Beyond the immediate shock and hurt it causes, it traps women into this vicious cycle of a) denial of their right to be an equal, and b) becoming the sole repository of honour and as such, a ‘commodity’ to be locked away, prevented from full participation in economic activity, and squeezed out of the public space, all in the guise of “protecting honour.” And the most repulsive and dishonourable form of hoisting women to this ‘place of honour’ keeps recurring as ‘honour killing.’
Some egregious repeat offenders have gone to the extent of defending their current favourite invective whose vernacular iteration rhymes with the Urdu word for a cricket bat that it, a) does not refer to any part of the human anatomy, and b) it mostly denotes the male gender.
In their sick minds, this, and its archaic usage for property dealers working as commission agents qualifies it to be taken off the invective list and treated as a cultural heritage reclaiming its past glory.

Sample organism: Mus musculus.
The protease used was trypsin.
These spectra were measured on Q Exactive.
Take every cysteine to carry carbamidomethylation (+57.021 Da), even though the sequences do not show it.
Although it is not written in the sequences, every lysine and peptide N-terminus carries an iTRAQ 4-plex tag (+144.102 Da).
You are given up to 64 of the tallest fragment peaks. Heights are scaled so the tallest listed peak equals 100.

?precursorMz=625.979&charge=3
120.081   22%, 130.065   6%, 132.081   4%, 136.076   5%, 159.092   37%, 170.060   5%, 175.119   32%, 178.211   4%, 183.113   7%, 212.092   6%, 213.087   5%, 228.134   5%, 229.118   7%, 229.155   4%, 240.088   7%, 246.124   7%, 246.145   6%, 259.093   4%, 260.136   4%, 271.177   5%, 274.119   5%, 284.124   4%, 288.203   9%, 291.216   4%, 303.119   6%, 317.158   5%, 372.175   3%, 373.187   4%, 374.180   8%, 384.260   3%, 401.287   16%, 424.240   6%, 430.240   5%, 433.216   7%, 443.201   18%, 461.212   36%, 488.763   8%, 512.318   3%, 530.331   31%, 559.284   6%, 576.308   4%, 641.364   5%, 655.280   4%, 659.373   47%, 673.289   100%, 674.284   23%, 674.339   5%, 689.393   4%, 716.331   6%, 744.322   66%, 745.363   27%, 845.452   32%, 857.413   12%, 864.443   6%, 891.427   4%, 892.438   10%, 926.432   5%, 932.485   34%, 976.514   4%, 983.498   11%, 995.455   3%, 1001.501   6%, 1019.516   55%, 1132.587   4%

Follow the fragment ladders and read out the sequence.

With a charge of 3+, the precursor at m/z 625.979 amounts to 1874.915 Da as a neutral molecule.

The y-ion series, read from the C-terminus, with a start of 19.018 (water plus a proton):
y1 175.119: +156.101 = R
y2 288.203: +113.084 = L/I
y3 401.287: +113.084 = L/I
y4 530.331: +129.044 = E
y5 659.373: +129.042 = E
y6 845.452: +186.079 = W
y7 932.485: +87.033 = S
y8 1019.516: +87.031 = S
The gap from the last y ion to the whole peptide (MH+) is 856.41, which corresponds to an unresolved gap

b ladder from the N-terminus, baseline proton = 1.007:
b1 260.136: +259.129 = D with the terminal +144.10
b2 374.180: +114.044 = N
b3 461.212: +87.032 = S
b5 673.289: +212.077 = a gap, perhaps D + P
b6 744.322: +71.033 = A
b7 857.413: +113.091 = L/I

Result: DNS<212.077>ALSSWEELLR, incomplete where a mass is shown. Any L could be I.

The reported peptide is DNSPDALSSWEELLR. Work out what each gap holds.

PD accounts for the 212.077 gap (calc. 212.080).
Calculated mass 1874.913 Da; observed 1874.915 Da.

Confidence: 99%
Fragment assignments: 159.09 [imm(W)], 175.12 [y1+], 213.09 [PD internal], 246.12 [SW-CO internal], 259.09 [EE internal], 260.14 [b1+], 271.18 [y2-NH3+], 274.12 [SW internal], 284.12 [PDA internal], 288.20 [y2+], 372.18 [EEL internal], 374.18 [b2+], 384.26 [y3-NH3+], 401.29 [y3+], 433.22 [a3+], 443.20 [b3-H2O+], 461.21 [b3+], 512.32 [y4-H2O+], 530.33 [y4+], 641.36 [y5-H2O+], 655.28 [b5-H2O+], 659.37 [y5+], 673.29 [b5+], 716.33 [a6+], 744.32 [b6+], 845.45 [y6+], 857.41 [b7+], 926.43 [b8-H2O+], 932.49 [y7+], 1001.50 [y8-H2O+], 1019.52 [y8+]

In that vein people are asking: “will the estate dealers both registered and unregistered, take this lying down?
Returning to the politicians, as promised; be it the prime minister who goes about threatening people, saying “you are in the crosshair of my gun”, to members of the opposition who stoop so low as to refer to a member of the treasury benches as “tractor trolley", one must say what is uncouth of one side is equally crude of the other.
In the prime minister's threatening confession, its ludicrousness notwithstanding — instead of shist, the Urdu word for crosshair, he said nishist which means ‘seat’ — his violent intentions and obsession with the ‘seat’ did not go unnoticed.
Header illustration adapted from: MaryValery/ Shutterstock